BY DANIELLE D’OYLEY
With a move from bustling Chicago to a sparsely populated Tennessee town in his early teenage years, a stint as a 13-year-old college student, and a Jewish Puerto Rican background, Jesse Butler’s (2L) life has been anything but usual.
These experiences contributed to his selection as a 2008 Diversity Scholarship recipient by the Sarasota County Bar Association, a scholarship awarded to minority students at Florida law schools with an interest in practicing law in Sarasota County upon graduation. The two recipients are given a $5,000 scholarship at the end of a 10-week employment period in Sarasota County.
After writing an essay and undergoing an interview process with both the Sarasota County Bar Association and his future summer employer, Syprett, Meshad, Resnick, Lieb, Dumbaugh, Jones, Krotec & Westheimer, P.A., Butler was offered the scholarship and an internship with the firm.
The Chicago native moved at age 13 to a small Tennessee town with a population of about 400 people, a stark contrast to his old home. Before he and his mother arrived, Butler said he didn’t believe many of his new neighbors had ever even seen new residents, let alone Puerto Ricans or Jewish people.
In addition to this culture shock, Butler also took the SAT when he was 13 and was accepted to University of Tennessee at Martin as a part-time student, where he enrolled during the eighth grade for computer science and chemistry courses. He was the youngest person ever accepted to the school.
“It’s almost surreal looking back and thinking about how I was sitting there and everyone around me was twice my size,” Butler said. “They actually had to put phonebooks under me for my picture because I was a foot shorter than everyone else.”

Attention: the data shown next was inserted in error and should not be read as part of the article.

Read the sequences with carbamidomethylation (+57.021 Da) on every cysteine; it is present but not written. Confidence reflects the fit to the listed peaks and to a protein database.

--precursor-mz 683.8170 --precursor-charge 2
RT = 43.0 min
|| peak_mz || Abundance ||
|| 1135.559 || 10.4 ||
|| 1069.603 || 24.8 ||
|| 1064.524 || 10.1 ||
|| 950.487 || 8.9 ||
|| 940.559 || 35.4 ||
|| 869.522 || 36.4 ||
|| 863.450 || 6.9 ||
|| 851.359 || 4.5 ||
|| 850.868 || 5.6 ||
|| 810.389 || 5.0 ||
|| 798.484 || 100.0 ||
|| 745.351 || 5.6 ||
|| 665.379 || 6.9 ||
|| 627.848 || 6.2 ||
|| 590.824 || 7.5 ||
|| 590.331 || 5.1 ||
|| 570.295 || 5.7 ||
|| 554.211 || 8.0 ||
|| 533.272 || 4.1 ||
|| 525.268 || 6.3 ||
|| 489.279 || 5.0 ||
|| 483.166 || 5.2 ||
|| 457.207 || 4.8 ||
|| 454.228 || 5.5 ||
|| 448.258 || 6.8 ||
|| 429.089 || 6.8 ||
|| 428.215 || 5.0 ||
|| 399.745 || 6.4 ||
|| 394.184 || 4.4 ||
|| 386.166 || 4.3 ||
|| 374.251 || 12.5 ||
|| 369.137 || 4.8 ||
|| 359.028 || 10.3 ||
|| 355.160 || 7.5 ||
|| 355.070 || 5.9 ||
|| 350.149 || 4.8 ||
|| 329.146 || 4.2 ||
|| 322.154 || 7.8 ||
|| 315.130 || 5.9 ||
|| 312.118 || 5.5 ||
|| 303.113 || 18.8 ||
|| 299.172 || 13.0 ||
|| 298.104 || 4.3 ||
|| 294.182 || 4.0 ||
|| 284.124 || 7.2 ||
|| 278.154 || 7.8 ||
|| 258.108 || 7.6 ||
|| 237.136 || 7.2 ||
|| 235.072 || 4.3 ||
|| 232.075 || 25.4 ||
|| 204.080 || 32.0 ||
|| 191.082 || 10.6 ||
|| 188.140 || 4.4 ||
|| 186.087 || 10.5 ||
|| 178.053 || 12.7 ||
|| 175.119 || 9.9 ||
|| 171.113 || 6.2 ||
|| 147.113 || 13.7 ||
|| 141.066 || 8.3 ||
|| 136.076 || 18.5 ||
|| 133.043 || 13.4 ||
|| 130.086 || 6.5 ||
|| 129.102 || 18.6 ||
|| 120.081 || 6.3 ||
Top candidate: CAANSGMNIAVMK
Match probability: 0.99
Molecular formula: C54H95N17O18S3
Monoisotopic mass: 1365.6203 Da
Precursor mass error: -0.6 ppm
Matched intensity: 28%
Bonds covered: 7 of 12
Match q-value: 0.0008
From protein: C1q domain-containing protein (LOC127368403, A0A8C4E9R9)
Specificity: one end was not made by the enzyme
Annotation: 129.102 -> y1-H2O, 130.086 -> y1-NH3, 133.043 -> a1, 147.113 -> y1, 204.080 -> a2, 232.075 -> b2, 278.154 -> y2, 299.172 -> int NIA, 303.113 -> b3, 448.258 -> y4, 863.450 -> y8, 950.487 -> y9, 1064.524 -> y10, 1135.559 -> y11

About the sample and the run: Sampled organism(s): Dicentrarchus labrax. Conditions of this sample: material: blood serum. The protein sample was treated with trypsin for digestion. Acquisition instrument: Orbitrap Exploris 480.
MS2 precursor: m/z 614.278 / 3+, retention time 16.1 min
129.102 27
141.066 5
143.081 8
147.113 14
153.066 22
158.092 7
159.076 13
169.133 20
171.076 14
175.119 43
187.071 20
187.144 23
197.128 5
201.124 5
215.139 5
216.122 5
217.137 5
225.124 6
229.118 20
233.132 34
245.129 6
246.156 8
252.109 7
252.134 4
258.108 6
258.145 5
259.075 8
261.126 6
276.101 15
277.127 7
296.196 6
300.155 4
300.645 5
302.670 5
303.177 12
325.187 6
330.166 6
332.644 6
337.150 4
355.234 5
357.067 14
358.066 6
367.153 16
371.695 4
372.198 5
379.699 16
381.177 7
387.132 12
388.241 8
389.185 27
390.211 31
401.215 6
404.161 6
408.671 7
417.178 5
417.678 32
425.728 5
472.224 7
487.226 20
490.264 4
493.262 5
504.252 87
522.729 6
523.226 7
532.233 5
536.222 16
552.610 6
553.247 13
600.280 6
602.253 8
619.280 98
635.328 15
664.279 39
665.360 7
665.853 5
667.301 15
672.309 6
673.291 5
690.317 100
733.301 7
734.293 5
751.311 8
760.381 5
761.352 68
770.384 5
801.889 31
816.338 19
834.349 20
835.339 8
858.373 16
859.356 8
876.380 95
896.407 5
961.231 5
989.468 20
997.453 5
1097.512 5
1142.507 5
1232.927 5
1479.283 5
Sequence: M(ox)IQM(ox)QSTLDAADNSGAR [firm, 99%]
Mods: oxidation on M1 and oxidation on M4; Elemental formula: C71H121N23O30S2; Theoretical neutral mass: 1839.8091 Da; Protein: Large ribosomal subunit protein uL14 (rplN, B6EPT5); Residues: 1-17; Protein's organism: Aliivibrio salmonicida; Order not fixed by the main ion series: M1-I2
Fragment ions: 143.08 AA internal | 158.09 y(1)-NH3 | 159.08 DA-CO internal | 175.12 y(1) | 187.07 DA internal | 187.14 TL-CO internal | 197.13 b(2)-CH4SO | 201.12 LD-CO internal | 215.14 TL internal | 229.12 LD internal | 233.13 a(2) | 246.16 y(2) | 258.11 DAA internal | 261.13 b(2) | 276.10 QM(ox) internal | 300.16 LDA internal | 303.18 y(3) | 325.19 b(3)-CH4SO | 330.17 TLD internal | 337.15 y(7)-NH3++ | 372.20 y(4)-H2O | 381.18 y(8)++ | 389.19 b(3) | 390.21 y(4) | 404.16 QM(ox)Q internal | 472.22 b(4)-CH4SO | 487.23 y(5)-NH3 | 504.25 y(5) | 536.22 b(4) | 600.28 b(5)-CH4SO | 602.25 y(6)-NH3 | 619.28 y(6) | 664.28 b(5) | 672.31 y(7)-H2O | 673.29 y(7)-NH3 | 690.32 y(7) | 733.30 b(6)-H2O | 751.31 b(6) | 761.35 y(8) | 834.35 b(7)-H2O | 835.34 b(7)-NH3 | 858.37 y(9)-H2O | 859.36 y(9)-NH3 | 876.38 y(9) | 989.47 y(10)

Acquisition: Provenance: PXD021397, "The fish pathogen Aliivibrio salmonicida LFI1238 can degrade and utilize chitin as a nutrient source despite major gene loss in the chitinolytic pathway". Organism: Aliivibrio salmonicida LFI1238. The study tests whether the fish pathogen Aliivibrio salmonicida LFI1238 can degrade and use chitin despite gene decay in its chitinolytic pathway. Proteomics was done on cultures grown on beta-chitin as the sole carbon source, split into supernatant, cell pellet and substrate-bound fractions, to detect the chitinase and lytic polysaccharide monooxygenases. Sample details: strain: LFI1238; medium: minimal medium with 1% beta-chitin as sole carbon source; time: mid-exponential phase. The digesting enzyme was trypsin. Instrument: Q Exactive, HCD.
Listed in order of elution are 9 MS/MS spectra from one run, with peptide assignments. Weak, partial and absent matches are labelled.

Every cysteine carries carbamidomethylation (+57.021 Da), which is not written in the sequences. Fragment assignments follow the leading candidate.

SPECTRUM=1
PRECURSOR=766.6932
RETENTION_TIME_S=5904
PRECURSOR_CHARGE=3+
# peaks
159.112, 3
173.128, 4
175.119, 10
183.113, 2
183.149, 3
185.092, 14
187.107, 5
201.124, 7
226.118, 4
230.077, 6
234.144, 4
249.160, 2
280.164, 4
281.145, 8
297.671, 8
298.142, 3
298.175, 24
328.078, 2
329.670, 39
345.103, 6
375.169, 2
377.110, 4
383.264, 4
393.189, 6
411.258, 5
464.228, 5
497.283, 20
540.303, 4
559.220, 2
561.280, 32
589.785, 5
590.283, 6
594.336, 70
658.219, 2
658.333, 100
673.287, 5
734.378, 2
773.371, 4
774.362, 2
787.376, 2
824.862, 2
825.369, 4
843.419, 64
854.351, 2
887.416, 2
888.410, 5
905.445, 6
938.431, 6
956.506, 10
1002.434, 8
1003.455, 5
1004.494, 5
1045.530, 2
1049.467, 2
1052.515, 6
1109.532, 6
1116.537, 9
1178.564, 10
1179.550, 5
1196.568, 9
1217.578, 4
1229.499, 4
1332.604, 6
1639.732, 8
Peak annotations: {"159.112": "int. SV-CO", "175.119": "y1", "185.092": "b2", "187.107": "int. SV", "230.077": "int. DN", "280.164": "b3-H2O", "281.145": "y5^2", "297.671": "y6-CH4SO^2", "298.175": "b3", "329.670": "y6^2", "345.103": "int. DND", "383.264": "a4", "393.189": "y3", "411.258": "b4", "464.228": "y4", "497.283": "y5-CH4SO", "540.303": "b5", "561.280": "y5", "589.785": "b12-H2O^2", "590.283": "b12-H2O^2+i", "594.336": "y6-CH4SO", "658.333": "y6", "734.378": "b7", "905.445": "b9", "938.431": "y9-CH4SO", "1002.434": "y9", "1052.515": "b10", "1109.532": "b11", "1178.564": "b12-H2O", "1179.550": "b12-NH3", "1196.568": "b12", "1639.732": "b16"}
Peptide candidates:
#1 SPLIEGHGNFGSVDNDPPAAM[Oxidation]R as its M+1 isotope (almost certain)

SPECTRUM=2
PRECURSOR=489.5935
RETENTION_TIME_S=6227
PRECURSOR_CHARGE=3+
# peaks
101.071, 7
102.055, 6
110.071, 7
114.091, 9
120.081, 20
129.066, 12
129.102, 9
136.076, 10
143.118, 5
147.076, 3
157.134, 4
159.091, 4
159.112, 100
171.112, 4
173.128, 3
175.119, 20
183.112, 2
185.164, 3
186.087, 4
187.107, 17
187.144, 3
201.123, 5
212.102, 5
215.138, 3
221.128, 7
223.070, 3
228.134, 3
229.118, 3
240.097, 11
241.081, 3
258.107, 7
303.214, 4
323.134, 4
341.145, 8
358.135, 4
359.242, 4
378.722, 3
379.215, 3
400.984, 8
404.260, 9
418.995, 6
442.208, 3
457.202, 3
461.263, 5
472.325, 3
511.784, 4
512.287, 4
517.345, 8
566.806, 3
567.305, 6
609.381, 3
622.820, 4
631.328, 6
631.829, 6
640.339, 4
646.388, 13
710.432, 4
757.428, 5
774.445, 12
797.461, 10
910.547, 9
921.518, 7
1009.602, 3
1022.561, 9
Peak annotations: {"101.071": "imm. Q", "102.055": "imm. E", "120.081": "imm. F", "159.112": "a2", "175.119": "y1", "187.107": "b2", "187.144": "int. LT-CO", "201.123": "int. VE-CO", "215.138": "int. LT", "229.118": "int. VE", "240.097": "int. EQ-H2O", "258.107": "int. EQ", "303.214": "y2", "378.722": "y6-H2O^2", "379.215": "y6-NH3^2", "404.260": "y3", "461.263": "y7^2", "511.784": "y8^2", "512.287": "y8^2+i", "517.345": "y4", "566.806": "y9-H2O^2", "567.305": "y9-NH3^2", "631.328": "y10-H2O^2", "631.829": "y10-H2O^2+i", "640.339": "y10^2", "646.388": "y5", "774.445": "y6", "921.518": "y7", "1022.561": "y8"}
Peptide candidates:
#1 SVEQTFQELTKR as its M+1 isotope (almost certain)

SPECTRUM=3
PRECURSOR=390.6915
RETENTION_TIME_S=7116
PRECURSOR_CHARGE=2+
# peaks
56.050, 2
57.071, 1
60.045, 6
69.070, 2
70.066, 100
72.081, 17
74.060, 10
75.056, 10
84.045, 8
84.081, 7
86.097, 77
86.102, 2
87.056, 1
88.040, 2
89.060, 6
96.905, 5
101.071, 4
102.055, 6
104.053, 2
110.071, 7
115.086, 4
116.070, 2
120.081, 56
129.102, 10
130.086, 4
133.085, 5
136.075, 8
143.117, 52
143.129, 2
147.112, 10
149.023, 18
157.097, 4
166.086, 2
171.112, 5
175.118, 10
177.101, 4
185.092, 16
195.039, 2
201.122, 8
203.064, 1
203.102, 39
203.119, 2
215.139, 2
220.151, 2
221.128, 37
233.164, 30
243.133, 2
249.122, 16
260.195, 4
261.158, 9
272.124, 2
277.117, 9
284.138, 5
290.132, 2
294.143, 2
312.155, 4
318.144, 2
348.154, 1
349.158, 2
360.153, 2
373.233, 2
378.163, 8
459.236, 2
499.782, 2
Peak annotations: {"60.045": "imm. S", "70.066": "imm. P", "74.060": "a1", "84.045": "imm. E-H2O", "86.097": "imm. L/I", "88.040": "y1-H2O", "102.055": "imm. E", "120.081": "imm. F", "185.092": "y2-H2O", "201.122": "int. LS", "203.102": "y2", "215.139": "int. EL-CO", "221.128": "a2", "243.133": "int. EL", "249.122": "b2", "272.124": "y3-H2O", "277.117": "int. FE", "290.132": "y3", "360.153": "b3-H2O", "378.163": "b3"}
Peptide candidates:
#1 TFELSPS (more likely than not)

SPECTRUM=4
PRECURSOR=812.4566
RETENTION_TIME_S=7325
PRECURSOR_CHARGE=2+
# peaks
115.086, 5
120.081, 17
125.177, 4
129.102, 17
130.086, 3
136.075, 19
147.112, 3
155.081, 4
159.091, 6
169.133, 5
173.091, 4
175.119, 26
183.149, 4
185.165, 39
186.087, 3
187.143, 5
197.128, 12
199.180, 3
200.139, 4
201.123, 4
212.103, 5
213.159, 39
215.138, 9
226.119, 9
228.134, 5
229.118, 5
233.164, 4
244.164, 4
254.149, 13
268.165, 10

A year later he moved to Ft. Myers, Fla,. for high school and went on to attend the University of Central Florida for his undergraduate degree in legal studies. He was honored to receive the scholarship and internship offer, especially as a first-year law student, and credited his selection to luck and his UF Law education.
“Two out of the three interviewers I had were UF graduates,’ Butler said. “It was a common ground we had.”
Butler describes his time at Syprett, Meshad, Resnick, Lieb, Dumbaugh, Jones, Krotec & Westheimer, P.A. as an incredible experience that exceeded any expectations he held. He worked primarily for all the firm’s partners and described the atmosphere as familial.
“They didn’t treat me as a clerk,” he said. “They treated me like an associate.”
The firm’s specialty areas spanned the gamut, but his employers were perceptive to what Butler enjoyed working on and accommodated his strengths. He quickly learned what he did and didn’t like to do and ended up focusing primarily on civil and commercial litigation and insurance defense — areas he sees himself focusing on in the future.
In addition to the direction the internship gave him, he also says he has a completely different understanding going into his second year of law school with more practical knowledge. He’s realized how much of what he studied was needed while working this summer.
“I never expected to have to think about adverse possession after taking Property Law, but it came in right away,” Butler said. “Everything I’ve studied came into play somehow.”
Because of his impressive performance, the firm has decided to keep Butler as a part-time employee during the school year and asked him to return next summer. If everything goes well, he’s been told a position will be waiting for him upon graduation.
“They were very successful in luring me. Now I have to say that the highest probability is that I will be there, especially since they want me to come back and everything went so well,” Butler said. “I don’t think I’ll have another firm where I’ll enjoy what I do as much as I did there.”
He encourages anyone with an interest in working in Sarasota County to apply for the scholarship, as he said this summer was an incredible opportunity. Everyone in the Sarasota County Bar Association was professional, and he was afforded opportunities to attend events and meet prominent judges and attorneys in the area as a Diversity Scholarship recipient.
Butler’s decision to apply for the scholarship has been one of the decisions he’s made that will have the biggest impact on his life.
“I went in to the summer having no idea what I wanted to do, not expecting the internship to really change that,” he said.
“That was a life-changing experience.”